martes, enero 17, 2006

Selling the Amazon for a Handful of Beads

By Kelly Hearn, AlterNet. Posted January 17, 2006.

In the midst of an Amazonian oil boom, classified documents reveal deep links between oil companies and Ecuador's military. Tools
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Ecuadorean Huaorani Indians march on the streets of Quito. The Huaorani Indians were protesting against oil exploration by oil companies on their lands. Credit: REUTERS/Stringer GG/SA.

Scanning bookshelves in his tiny law office in Quito, Ecuador, Bolivar Beltran's disdain for Big Oil is as legible as the contracts that map their nefarious ways.

"These were all negotiated in secret," says the soft-spoken attorney and Ecuadorian congressional aide, explaining how he used a lawsuit last year to obtain pages of once-classified contracts between the Ecuadorian military and 16 multinational oil companies.

In November, when I visited him, Beltran handed me a grainy photocopy of a contract dated 2001. Then another bearing an official government seal. Soon a small table is covered, his finger running down keywords that spill off the page. Occidental Oil. Ecuadorian Ministry of Defense. Counterintelligence. Kerr-McGee. Armed Patrols. Military detachments. Burlington Resources.

The contracts come to light as an oil boom bears down on the Ecuadorian Amazon. Ecuador's 100,000 square kilometers of the world's richest rainforests unfortunately sit atop 4.4 billion proven barrels of oil, the 26th largest reserve in the world. Since the 1960s, state and private companies have taken oil from Ecuador's eastern province, known as the Oriente, and sent much of it to the United States, leaving behind environmental and public health disasters. And on top of all else, serious poverty: Despite their country's vast natural resources, 70 percent of Ecuadorians live below the poverty line.

Impoverished, in debt and dependent on petro-dollars for revenues, the Ecuadorian government has put some 80 percent of its oil-flush lands up for international grabs, according to Amazon Watch, a California-based watchdog group. Oil companies are given subsoil rights by the government, but by law must negotiate with the pre-industrial societies that hold title to jungle lands -- tribes like the Huarani, the Achuar and the Shauar tribes, some of which have only come into contact with the modern world in recent decades.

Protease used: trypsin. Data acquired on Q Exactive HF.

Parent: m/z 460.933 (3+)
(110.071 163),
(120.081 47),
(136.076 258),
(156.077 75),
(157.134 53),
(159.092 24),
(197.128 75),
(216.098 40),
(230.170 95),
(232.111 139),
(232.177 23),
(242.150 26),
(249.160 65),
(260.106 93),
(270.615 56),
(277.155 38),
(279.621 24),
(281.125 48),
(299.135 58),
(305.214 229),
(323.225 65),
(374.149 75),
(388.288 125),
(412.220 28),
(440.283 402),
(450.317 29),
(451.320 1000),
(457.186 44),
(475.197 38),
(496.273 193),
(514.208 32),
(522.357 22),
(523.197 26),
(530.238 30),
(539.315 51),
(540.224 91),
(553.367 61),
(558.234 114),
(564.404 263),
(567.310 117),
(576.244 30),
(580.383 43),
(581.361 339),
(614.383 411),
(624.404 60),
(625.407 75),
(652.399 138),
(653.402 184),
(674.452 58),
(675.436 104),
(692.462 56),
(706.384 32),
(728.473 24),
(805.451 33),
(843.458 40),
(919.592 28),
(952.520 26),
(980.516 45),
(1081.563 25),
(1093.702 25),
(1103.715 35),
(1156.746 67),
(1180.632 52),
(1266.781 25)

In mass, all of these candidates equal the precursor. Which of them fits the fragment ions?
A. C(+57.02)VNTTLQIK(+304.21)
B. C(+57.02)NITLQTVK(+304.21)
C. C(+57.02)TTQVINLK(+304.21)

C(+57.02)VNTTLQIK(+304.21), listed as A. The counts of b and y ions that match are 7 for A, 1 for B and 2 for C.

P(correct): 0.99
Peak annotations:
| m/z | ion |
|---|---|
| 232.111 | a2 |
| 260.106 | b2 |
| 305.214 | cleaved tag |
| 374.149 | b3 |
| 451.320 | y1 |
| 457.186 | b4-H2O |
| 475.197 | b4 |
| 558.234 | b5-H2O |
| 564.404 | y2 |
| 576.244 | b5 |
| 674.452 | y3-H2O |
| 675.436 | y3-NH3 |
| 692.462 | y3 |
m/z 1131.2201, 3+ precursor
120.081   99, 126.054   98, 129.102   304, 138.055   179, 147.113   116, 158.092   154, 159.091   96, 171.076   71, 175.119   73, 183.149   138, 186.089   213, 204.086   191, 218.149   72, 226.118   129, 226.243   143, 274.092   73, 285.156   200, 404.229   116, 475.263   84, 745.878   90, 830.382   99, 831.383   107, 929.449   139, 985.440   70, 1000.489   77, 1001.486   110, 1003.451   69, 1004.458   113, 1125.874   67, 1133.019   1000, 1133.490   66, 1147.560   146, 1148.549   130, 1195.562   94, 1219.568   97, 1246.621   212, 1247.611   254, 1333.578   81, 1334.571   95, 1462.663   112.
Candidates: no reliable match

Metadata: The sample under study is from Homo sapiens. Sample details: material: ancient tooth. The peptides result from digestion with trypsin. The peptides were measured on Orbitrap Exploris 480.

Too often, the tribes' introduction to modernity comes from oil company negotiators. By finessing them into signing away oil access in morally deplorable contracts, these deals channel the legendary purchase of Manhattan Island for $24 worth of trinkets. But they are learning fast. Increasingly savvy to the oilman's ways, tribes here are putting on war paint, grabbing spears and shotguns, and saying no, sometimes violently, to the world's most powerful interests.

Against that backdrop of rising tension, these previously unpublished contracts, including classified agreements between the Ecuadorian military and 16 oil companies, are changing the debate. The bulk of the documents, obtained by Beltran and verified by this reporter in November, offer what experts say is an extremely rare and detailed look at how cut-throat capitalism and an oil-guided militarization of the Ecuadorian Amazon are digging deep rifts through the country.

Sealing the deal with a fingerprint

"This one is one of the worst," Beltran says, handing me an eight-page contract.

In 2001, Agip Oil Ecuador BV, a subsidiary of the multibillion dollar Italian petrochemical company Eni, convinced an association of Huarani Indians to sign over oil access to tribal lands and give up their future right to sue for environmental damage. In return Agip gave, among other things, modest allotments of medicine and food, a $3,500 school house, plates and cups, an Ecuadorian flag, two soccer balls and a referee's whistle.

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